Staying focused and productive at work is far from easy, especially with distractions all day, from emails to phone calls and meetings.
In fact, according to software company Adobe, office workers in the U.S. spend approximately five hours per day checking emails. And, according to consulting firm Korn Ferry, professionals spend an excessive amount of time distracted by meetings as well.
In its survey of more than 1,900 professionals, Korn Ferry found that the majority of workers feel they are being forced into useless meetings, with 67% saying that too much time in a meeting distracts them from doing their best work.
"Too often, the answer to any work issue is 'Let's meet,'" Korn Ferry senior client partner Cathi Rittelmann told CNBC Make It in November. "While collaboration is absolutely what drives innovation and success in today's global marketplace, it's time to get creative with how we use our time together."
Below, CNBC Make It spoke to three tech executives about how they best manage their schedules so that they're able to stay as productive as possible, despite workplace distractions.
Her tip: Schedule productive work time in at least 90-minute increments
"I really am vigilant about trying to schedule some proactive [work] time because if I don't seriously protect my calendar, my day would be back-to-back meetings with no work time in between," she says. "So, I would say I am fairly aggressive with turning meetings down, prioritizing, rescheduling and making sure that I have that proactive time."
During this time, Sverchek says, "I really try to group all of my email traffic [together]. I'm one of these people who is fairly responsive to email, but I will be checking it only at certain times so I can dash off a bunch of responses at once, rather than letting emails sidetrack my day."
She adds, "I'm also vigilant about making sure that when I have that proactive time blocked off, I try not to do it in little 30-minute increments here and there. I try to do it for at least an hour and a half, but even ideally longer than that, because that's when I'm really able to switch my brain from meeting with people mode to actually deep thinking mode. And, I think the only way you can do that is with a little bit of free time ahead of you so that you're not just trying to turn things around and move on to the next thing."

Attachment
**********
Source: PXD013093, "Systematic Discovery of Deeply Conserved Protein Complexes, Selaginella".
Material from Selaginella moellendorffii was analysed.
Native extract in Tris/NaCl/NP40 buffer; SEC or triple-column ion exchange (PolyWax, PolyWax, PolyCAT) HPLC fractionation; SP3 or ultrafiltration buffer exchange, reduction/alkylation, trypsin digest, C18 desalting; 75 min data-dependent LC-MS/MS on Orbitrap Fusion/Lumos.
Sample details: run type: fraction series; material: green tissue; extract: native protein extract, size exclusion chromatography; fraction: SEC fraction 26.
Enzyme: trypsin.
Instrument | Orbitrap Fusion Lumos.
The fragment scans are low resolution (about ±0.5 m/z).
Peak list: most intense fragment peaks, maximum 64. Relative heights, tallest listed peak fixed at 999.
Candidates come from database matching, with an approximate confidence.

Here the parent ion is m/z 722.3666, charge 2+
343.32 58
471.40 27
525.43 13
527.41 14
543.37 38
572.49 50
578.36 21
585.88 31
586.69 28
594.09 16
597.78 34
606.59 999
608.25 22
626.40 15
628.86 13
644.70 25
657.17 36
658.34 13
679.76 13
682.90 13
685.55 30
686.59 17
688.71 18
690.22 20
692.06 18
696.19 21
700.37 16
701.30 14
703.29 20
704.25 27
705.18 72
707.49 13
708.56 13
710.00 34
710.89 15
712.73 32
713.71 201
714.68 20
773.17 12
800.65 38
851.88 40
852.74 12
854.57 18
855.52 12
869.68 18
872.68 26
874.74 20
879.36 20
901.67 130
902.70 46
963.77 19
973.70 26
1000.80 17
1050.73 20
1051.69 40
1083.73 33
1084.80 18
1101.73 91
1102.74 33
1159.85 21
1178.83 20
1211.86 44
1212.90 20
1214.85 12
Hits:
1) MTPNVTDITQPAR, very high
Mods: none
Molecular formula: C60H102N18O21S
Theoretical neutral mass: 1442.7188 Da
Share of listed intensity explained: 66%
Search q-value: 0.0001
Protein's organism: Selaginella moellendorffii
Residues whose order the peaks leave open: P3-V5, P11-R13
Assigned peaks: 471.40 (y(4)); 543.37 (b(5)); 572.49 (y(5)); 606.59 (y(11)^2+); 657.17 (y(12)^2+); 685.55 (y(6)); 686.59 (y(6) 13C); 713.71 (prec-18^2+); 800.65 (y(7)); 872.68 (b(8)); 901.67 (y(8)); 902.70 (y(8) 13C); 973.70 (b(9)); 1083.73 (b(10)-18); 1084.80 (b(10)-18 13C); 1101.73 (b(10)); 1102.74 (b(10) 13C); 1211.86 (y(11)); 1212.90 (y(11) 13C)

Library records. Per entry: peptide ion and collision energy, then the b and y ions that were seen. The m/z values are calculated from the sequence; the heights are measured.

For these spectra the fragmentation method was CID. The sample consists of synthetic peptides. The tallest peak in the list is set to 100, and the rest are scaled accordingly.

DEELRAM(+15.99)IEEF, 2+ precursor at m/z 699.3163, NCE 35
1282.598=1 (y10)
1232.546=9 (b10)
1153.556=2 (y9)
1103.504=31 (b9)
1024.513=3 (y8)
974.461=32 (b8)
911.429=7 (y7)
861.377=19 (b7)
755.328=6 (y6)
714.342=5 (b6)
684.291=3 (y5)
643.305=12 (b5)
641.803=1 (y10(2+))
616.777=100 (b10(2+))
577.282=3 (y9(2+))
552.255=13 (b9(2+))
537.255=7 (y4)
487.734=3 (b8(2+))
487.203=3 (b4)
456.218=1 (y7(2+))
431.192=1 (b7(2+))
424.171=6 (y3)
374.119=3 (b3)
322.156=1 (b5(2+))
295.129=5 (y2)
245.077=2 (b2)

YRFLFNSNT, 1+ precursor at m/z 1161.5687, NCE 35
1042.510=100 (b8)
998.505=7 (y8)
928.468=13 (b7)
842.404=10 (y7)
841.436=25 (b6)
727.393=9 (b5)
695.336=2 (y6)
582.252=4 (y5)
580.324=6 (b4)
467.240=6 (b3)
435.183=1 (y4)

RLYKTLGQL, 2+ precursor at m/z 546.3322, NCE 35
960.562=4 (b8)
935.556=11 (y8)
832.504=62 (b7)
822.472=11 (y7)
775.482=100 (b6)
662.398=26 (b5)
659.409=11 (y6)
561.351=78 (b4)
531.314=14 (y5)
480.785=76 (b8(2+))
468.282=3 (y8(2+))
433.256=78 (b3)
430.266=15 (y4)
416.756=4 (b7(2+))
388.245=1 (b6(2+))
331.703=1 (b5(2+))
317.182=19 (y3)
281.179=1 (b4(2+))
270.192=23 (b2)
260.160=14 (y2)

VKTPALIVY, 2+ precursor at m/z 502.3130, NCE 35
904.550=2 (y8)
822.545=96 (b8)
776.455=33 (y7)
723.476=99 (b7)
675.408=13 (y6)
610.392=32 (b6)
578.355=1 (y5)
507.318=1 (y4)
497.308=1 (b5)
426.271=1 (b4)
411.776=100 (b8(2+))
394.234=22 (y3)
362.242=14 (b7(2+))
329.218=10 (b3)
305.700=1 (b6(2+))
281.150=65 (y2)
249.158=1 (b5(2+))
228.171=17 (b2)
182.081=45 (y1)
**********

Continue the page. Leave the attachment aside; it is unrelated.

Her tip: Schedule time to think about big picture ideas
"I like to block off time for wellness, especially in the mornings. So, I sometimes use a code name for that session," she says.
"I think it's just really important to block time off if you can for just thinking. I feel that a lot of times we can get bogged down with meetings and things like that, but you need to give your brain space to innovate and to think through and to kind of process everything that you're learning and doing."
Jean-Baptiste adds, "I block off up to two hours every morning, and I try to find chunks of time each week where I can not have meetings so that I can think through kind of like strategic and big ideas, or just brainstorm and write things down that would be cool to think about. So, I think it's not only important to have physical exercise, but mental [exercise] as well."
Her tip: Plan ahead for the week and set goals
"I'm the kind of person who really likes to reflect and introspect and be very intentional about how I spend my time," she says. "So, one of the things that helps me the most is sitting down Monday morning and thinking about the week."
Zhou says she thinks about the Friday afternoon ahead, and what she will want to have checked off her to-do list, to help her feel accomplished.
She makes those goals visual: "It helps for me to just write three [goals] down on a sticky note and put it front and center next to me on my desk or on top of my computer, so that it's something that I look at every day throughout the week," she says.
Zhuo adds that she also tries to break her weekly goals down into smaller increments so that she can assess what needs to be accomplished each day. "I do a calendar scan and I look at everything that's going on that day and I try and set goals," she says.
Plus, she takes time to reflect on her week. "The other thing that I think is also equally important is being able to look back and figure out, 'Hey is there anything I could have done better? Is there any lesson to take away from that last time period?' So at the end of every week, I do a Friday afternoon sit down, and I look at the three goals and I say, 'OK, how did I do?' And, if I didn't do well it's important to ask, 'Well why not? What happened? What expectation did I have that was maybe off, or what thing came up that I was unprepared for and that maybe I could do a better job incorporating into my planning in the future?' And, that's really helpful for me."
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